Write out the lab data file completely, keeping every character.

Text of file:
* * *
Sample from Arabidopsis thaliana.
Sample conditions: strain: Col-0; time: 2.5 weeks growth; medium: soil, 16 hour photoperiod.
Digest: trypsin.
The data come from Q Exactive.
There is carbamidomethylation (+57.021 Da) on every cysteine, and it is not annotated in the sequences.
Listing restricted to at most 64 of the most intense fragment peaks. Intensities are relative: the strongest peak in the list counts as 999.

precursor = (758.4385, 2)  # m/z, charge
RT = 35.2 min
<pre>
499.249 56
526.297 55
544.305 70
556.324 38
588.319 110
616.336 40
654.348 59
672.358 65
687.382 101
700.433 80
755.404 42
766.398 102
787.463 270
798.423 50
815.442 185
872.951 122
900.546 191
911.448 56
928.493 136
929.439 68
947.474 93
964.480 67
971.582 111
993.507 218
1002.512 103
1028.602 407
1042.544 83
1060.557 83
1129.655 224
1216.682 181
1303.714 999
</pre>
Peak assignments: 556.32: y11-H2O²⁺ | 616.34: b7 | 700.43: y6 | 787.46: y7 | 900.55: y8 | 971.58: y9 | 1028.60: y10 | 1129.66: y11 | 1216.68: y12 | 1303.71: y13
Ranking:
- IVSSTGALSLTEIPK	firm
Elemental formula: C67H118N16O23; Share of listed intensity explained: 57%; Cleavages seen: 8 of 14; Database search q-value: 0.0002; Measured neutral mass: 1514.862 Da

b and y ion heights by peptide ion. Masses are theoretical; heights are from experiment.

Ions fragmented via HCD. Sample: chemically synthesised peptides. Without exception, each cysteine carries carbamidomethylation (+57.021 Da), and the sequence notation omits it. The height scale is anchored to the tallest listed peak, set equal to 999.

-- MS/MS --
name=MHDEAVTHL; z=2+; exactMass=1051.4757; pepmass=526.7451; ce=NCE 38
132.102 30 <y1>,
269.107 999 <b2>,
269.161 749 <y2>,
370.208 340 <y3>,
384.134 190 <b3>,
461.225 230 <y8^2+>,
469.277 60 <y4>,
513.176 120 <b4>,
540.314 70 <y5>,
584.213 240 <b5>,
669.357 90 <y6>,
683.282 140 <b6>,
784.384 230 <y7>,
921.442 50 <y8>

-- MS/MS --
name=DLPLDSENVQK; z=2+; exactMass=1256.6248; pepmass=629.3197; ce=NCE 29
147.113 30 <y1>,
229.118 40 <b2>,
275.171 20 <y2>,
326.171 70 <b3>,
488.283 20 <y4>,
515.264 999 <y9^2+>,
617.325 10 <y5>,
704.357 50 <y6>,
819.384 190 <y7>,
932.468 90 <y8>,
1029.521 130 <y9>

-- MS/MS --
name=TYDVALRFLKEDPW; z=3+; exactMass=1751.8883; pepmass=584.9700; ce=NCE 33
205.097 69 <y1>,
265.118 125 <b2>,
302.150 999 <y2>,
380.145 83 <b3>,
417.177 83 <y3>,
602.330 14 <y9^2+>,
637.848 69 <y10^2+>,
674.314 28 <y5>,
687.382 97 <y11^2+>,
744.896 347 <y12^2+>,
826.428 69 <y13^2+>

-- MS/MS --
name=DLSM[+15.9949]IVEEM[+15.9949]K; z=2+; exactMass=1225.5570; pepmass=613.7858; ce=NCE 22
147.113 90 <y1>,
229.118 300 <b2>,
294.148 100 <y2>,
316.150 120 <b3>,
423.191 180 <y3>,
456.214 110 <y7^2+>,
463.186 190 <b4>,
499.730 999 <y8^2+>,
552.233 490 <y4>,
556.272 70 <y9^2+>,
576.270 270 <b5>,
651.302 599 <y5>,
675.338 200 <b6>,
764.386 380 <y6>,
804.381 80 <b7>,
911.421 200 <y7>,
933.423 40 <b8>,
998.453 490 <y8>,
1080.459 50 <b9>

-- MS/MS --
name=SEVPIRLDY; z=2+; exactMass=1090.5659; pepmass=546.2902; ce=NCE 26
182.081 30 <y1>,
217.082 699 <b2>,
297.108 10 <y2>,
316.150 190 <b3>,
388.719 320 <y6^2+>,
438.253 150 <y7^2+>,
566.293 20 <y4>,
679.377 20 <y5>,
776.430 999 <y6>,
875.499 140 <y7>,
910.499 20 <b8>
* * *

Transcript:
Sample from Arabidopsis thaliana.
Sample conditions: strain: Col-0; time: 2.5 weeks growth; medium: soil, 16 hour photoperiod.
Digest: trypsin.
The data come from Q Exactive.
There is carbamidomethylation (+57.021 Da) on every cysteine, and it is not annotated in the sequences.
Listing restricted to at most 64 of the most intense fragment peaks. Intensities are relative: the strongest peak in the list counts as 999.

precursor = (758.4385, 2)  # m/z, charge
RT = 35.2 min
<pre>
499.249 56
526.297 55
544.305 70
556.324 38
588.319 110
616.336 40
654.348 59
672.358 65
687.382 101
700.433 80
755.404 42
766.398 102
787.463 270
798.423 50
815.442 185
872.951 122
900.546 191
911.448 56
928.493 136
929.439 68
947.474 93
964.480 67
971.582 111
993.507 218
1002.512 103
1028.602 407
1042.544 83
1060.557 83
1129.655 224
1216.682 181
1303.714 999
</pre>
Peak assignments: 556.32: y11-H2O²⁺ | 616.34: b7 | 700.43: y6 | 787.46: y7 | 900.55: y8 | 971.58: y9 | 1028.60: y10 | 1129.66: y11 | 1216.68: y12 | 1303.71: y13
Ranking:
- IVSSTGALSLTEIPK	firm
Elemental formula: C67H118N16O23; Share of listed intensity explained: 57%; Cleavages seen: 8 of 14; Database search q-value: 0.0002; Measured neutral mass: 1514.862 Da

b and y ion heights by peptide ion. Masses are theoretical; heights are from experiment.

Ions fragmented via HCD. Sample: chemically synthesised peptides. Without exception, each cysteine carries carbamidomethylation (+57.021 Da), and the sequence notation omits it. The height scale is anchored to the tallest listed peak, set equal to 999.

-- MS/MS --
name=MHDEAVTHL; z=2+; exactMass=1051.4757; pepmass=526.7451; ce=NCE 38
132.102 30 <y1>,
269.107 999 <b2>,
269.161 749 <y2>,
370.208 340 <y3>,
384.134 190 <b3>,
461.225 230 <y8^2+>,
469.277 60 <y4>,
513.176 120 <b4>,
540.314 70 <y5>,
584.213 240 <b5>,
669.357 90 <y6>,
683.282 140 <b6>,
784.384 230 <y7>,
921.442 50 <y8>

-- MS/MS --
name=DLPLDSENVQK; z=2+; exactMass=1256.6248; pepmass=629.3197; ce=NCE 29
147.113 30 <y1>,
229.118 40 <b2>,
275.171 20 <y2>,
326.171 70 <b3>,
488.283 20 <y4>,
515.264 999 <y9^2+>,
617.325 10 <y5>,
704.357 50 <y6>,
819.384 190 <y7>,
932.468 90 <y8>,
1029.521 130 <y9>

-- MS/MS --
name=TYDVALRFLKEDPW; z=3+; exactMass=1751.8883; pepmass=584.9700; ce=NCE 33
205.097 69 <y1>,
265.118 125 <b2>,
302.150 999 <y2>,
380.145 83 <b3>,
417.177 83 <y3>,
602.330 14 <y9^2+>,
637.848 69 <y10^2+>,
674.314 28 <y5>,
687.382 97 <y11^2+>,
744.896 347 <y12^2+>,
826.428 69 <y13^2+>

-- MS/MS --
name=DLSM[+15.9949]IVEEM[+15.9949]K; z=2+; exactMass=1225.5570; pepmass=613.7858; ce=NCE 22
147.113 90 <y1>,
229.118 300 <b2>,
294.148 100 <y2>,
316.150 120 <b3>,
423.191 180 <y3>,
456.214 110 <y7^2+>,
463.186 190 <b4>,
499.730 999 <y8^2+>,
552.233 490 <y4>,
556.272 70 <y9^2+>,
576.270 270 <b5>,
651.302 599 <y5>,
675.338 200 <b6>,
764.386 380 <y6>,
804.381 80 <b7>,
911.421 200 <y7>,
933.423 40 <b8>,
998.453 490 <y8>,
1080.459 50 <b9>

-- MS/MS --
name=SEVPIRLDY; z=2+; exactMass=1090.5659; pepmass=546.2902; ce=NCE 26
182.081 30 <y1>,
217.082 699 <b2>,
297.108 10 <y2>,
316.150 190 <b3>,
388.719 320 <y6^2+>,
438.253 150 <y7^2+>,
566.293 20 <y4>,
679.377 20 <y5>,
776.430 999 <y6>,
875.499 140 <y7>,
910.499 20 <b8>